Tuesday, January 8, 2013

Calif. Judge Sides with Media--Orders Church Leaders in Sex Scandal Be Named

Deutsch: Logo der Los Angeles Times
(Photo credit: Wikipedia)
Ruling that the public interest in shielding children from sexual abuse trumps individuals' privacy rights, Los Angeles County Superior Court Judge Emilie H. Elias sided with the Los Angeles Times and Associated Press and ordered the names of the hierarchy of the Archdiocese of Los Angeles ("ALA") cited in internal investigatory records of child molestation allegations not be redacted, the Times reported.

Judge Elias's ruling reverses a decision by private mediator and retired federal Judge Dickran Tevrizian, who favored blacking out the names of archdiocese staffers from the 30,000 pages of records of the ALA probe of sexual allegations that are scheduled for public release to spare the ALA further embarrassment. Judge Tevrizian had also ordered redacting the names of priests accused of a single allegation of sexual abuse of minors, which Judge Elias also overturned.

The decision to identify church leaders and purported pedophile priests in the records, some of  which contain decades-old charges of sexual molestation, evoked a predictable negative response from church lawyers, but also drew criticism from the California Psychiatric Association, according to the Times article, which addressed privacy concerns and possible harm to confidential doctor-patient relationships. Church lawyers, who already had redacted the documents in compliance with Judge Tevrizian's decision, warned that having to restore the names of church officials could delay release of the documents by months.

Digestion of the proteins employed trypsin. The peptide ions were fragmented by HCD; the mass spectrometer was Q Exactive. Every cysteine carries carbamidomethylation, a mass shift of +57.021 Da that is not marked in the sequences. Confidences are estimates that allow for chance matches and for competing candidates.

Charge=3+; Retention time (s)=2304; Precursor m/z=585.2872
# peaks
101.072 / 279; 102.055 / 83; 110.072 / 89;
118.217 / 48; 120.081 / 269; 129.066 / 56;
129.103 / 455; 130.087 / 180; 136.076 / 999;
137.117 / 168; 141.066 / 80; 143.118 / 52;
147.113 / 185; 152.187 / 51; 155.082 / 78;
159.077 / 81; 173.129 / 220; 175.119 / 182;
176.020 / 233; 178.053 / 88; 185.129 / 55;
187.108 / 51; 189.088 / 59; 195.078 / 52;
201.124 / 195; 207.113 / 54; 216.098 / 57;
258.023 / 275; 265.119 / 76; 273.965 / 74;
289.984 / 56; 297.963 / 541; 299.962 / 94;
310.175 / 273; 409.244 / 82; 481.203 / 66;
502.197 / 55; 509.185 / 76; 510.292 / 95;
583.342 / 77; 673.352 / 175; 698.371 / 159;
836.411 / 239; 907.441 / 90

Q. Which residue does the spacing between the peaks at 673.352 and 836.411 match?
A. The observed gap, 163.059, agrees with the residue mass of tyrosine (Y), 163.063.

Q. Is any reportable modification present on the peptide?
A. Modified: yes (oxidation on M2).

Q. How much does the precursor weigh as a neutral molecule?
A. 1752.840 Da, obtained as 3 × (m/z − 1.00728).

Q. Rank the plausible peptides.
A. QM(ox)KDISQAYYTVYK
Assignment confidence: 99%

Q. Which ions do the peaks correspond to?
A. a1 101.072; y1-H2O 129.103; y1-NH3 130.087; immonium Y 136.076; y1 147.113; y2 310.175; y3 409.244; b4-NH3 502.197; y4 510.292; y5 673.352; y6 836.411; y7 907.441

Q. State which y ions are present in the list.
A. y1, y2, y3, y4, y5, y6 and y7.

The Associated Press and Los Angeles Times  petitioned the court for release of the names under the California Public Records Act [Calif. Govt. Code secs. 6250-6276.48], contending that the public needed to know the names of ALA leaders to help it grasp the scope of the massive child sex abuse scandal, that the Times reported involved accusations against 200 priests and prompted payments from insurers and others of more than $720 million to settle lawsuits.

The ALA is the largest archdiocese in the U.S.  Pursuant to a 2007 settlement agreement hammered out by the ALA and 500 victims, the ALA records, said to include psychiatric files, Vatican correspondence, complaints from victims' parents and investigative reports, are to be made public.

Judge Elias supported her decision by noting that parishioners were entitled to know the goings-on in their church.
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